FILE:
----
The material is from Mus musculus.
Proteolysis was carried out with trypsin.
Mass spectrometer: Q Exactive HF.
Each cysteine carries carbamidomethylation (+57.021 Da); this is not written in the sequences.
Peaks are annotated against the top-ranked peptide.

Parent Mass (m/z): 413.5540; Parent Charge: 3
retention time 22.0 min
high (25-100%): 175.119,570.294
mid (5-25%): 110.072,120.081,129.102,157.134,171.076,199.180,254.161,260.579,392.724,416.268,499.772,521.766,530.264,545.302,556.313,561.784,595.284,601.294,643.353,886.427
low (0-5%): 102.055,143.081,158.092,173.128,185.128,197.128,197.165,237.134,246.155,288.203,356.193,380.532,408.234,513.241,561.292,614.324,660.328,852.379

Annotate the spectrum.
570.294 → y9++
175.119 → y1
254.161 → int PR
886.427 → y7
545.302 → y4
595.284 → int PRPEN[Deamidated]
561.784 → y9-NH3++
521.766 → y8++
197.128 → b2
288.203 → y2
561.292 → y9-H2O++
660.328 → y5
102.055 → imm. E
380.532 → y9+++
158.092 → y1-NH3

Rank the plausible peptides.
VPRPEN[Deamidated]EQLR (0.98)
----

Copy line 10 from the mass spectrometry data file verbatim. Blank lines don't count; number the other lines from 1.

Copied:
low (0-5%): 102.055,143.081,158.092,173.128,185.128,197.128,197.165,237.134,246.155,288.203,356.193,380.532,408.234,513.241,561.292,614.324,660.328,852.379